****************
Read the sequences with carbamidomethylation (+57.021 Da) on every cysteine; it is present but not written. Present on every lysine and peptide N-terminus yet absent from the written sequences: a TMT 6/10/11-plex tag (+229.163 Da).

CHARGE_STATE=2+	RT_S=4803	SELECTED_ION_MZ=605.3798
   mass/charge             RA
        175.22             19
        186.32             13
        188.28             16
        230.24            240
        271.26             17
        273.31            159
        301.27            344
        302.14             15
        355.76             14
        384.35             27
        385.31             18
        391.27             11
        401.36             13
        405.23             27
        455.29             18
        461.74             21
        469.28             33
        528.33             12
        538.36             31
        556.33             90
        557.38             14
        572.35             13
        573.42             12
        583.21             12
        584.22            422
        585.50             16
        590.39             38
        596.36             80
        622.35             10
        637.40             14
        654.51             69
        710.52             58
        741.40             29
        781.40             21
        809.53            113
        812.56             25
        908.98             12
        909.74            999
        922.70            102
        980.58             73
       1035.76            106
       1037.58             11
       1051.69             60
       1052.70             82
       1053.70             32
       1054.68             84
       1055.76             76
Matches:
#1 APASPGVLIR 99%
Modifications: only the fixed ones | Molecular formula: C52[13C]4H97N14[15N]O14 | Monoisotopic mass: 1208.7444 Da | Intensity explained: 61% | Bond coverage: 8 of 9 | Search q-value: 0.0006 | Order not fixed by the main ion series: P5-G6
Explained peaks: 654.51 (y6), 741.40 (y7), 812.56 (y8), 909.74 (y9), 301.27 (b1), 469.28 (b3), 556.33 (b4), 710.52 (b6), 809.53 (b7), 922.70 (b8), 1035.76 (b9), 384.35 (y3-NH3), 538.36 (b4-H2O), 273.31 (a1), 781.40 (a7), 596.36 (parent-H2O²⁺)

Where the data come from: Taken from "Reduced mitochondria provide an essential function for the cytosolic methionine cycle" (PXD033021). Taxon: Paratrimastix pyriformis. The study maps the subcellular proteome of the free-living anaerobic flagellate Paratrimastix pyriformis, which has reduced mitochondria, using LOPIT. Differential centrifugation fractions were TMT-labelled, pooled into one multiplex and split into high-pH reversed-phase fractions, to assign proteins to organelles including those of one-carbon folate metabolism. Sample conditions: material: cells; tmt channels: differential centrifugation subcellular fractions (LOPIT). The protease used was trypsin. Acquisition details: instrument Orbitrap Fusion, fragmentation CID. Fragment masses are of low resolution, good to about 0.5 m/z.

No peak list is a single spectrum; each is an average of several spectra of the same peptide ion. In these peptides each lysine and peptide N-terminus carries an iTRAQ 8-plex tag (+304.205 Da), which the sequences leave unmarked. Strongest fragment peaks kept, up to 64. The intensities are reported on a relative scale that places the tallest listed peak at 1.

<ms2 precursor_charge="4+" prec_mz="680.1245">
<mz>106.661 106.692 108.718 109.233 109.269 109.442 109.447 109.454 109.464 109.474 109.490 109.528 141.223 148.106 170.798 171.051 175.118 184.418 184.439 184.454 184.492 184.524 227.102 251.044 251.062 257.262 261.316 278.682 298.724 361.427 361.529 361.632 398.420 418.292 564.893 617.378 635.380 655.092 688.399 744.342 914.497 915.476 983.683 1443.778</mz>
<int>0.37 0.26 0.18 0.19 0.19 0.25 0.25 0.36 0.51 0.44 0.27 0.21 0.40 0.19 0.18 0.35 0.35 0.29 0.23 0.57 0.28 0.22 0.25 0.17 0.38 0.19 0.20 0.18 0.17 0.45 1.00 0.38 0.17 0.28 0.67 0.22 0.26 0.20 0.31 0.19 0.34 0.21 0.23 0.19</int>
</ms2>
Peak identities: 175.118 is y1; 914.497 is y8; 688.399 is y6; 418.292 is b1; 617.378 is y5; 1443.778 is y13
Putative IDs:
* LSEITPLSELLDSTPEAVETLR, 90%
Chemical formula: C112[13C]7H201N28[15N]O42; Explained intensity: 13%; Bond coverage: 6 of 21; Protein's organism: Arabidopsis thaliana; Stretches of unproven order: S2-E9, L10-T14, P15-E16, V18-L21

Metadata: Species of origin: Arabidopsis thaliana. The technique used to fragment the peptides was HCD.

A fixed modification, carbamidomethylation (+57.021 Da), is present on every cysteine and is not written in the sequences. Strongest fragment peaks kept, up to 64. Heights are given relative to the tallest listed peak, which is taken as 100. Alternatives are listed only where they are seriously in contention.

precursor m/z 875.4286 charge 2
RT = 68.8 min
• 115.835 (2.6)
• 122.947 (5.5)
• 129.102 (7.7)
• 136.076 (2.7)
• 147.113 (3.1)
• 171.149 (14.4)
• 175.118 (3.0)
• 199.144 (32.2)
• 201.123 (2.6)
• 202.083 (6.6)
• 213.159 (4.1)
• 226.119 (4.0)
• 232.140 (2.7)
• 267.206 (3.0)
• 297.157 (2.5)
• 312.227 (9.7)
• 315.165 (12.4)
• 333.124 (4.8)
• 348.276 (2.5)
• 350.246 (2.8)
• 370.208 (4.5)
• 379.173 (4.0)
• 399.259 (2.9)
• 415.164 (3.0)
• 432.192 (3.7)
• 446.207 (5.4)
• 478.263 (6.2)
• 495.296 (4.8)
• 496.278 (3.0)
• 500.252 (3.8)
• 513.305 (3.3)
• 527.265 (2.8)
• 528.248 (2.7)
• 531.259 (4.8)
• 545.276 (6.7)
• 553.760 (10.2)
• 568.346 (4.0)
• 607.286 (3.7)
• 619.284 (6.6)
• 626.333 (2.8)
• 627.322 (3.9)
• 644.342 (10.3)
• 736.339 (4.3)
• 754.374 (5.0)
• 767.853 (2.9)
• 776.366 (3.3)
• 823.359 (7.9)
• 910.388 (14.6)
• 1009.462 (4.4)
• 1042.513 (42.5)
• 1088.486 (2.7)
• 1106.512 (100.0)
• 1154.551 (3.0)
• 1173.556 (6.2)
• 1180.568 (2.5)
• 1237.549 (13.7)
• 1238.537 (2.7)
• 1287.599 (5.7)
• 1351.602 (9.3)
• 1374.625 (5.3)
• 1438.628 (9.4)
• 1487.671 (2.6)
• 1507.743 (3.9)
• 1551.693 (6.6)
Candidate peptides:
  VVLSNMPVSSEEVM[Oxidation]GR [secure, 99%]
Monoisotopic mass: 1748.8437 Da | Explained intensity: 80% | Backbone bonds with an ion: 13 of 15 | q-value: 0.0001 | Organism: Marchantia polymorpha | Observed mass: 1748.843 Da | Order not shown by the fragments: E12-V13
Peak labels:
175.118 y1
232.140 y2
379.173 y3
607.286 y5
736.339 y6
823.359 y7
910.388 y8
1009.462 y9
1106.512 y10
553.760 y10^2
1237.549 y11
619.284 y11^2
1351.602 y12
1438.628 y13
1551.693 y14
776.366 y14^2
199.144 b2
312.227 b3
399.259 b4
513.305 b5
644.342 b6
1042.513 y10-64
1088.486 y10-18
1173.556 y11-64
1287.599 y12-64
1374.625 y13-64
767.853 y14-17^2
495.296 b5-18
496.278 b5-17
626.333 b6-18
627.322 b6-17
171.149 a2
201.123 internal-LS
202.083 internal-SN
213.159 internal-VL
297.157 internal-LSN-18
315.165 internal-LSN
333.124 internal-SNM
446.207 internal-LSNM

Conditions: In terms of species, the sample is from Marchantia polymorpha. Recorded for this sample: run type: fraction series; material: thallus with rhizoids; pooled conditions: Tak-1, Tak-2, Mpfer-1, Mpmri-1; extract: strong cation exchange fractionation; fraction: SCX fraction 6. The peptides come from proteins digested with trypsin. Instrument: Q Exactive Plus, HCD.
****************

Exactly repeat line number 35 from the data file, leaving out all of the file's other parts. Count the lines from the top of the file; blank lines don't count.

        710.52             58